Meet the researcher: squeezing the protein out of plants with Alan Javier Hernandez Alvarez

01 March 2023

A career spent exploring the nutritional and health benefits of plant-based foods – along with an outsider’s perspective –has given Dr Alan Javier Hernandez Alvarez a unique insight into the challenges and opportunities facing the sector.

Dr Alan Javier Hernandez Alvarez
Dr Alan Javier Hernandez Alvarez

Name:  Dr Alan Javier Hernandez Alvarez

Job title: Lecturer in Nutrition and Global Health

Organisation: University of Leeds

Sustainable protein specialism: Plant-based

A career spent exploring the nutritional and health benefits of plant-based foods – along with an outsider’s perspective – has given Dr Alan Javier Hernandez Alvarez a unique insight into the challenges and opportunities facing the sector.

Alan believes a collaboration between government, industry and academia in the UK could support the agricultural sector, make the most of raw ingredients, reduce dependence on imports and build a strong plant-based industry.

His interest in the field goes back to his time studying biochemical engineering at the Instituto Politécnico Nacional in his home country of Mexico, when he carried out a project examining bean proteins. 

After furthering his studies with a PhD and a research internship at Spain’s Consejo Superior de Investigaciones Científicas, he spent time as a postdoctoral researcher with Agriculture and Agri-food Canada, where he used cutting-edge technology to examine the protein quality, technologies for protein extraction and health benefits of plant ingredients.

But it was a move to the UK to take up a position at the University of Leeds that enabled him to build his own research team.

“Leeds has a beautiful campus”, he says, recalling what first drew him to Britain. “But something I really liked is that while the Canadian plant-based market was really well developed, in the UK it was just developing when I got here. I thought there was a lot of potential here.”

Alan’s team looks into the nutritional and health effects of different plant-based ingredients,  “tuning-up” protein extraction technologies and understanding the impact of processing on protein quality, saying this research could help introduce a wider variety of crops for use in plant-based foods, helping enable farmers to move away from monocropping.

Taking protein from plants

The team is also focused on the effectiveness of technologies such as microwaves, pulse electric fields and ultrasound to extract proteins from plants – techniques that are much less energy intensive than traditional methods such as heating and the use of chemicals.

Alan’s research provides insights into how these techniques can impact the functional properties of plant-based ingredients – such as whether they can be used as gelling agents to help stick food products together.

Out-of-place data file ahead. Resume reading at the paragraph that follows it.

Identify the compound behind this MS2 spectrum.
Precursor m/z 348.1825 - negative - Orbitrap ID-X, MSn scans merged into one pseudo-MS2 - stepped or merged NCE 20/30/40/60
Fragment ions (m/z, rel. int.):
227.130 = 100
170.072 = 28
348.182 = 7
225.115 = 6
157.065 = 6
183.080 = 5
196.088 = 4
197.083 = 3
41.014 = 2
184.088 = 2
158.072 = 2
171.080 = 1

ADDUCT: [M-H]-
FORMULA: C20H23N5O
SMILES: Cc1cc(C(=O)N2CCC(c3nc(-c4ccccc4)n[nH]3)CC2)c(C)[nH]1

They also look into whether these methods have an impact on the presence of antinutritional factors – naturally occurring compounds that exist in plants to protect them from insects and other predators, which while harmless, can limit the digestibility of proteins.

He says the more these factors can be reduced, the more manufacturers will be able to produce protein-rich plant-based foods with enhanced digestibility.

Alan summarised much of this work, and that of international collaborators, in a book he recently edited to guide startups, established food manufacturers and others working in the field. 

He is also involved in an Innovate UK research project looking into ways of extracting protein from agricultural byproducts, and he is using his expertise as a consultant for UK plant-based companies such as THIS, Meatless Farm and STARS.

Missed opportunities 

But Alan believes, while the food industry is constantly making better and better products,  there are missed opportunities in the UK. 

Although the country has the raw ingredients needed for a dynamic plant-based industry, it lacks the industrial infrastructure to produce them at scale – with startups often importing protein isolates from the United States, Canada and China.

“I would be so excited if we could have a facility producing this in the UK,” he said. “What we really need here is a collaboration between government and industry to make this possible.”

He gives the example of companies producing oil from oilseeds, but using the byproducts as animal feed, whereas they could be processed as ingredients for sustainable proteins, providing huge benefits for British farmers.

Advice for new researchers

Alan says anyone interested in sustainable proteins should explore the free courses offered by GFI, as well as similar resources provided by the Institute of Food Technologists and the AOCS Protein Division in the United States.

He believes there is currently a lack of expertise around plant proteins in the UK, and although interest in the field is growing, there is a need for a hub bringing this work together.

Alan said: “Something I would like to see in the UK is a programme specifically focused on plant proteins, bringing together all the experts involved in the plant-based food world. 

“We need to see more collaboration between academia, industry, government and the agricultural sector – these are the key players who will push forward the market.”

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Conrad Astley – photo by Barbara Evripidou/

Conrad Astley Senior Communications Officer

Conrad works across communications disciplines to drive a positive narrative for sustainable proteins in Europe.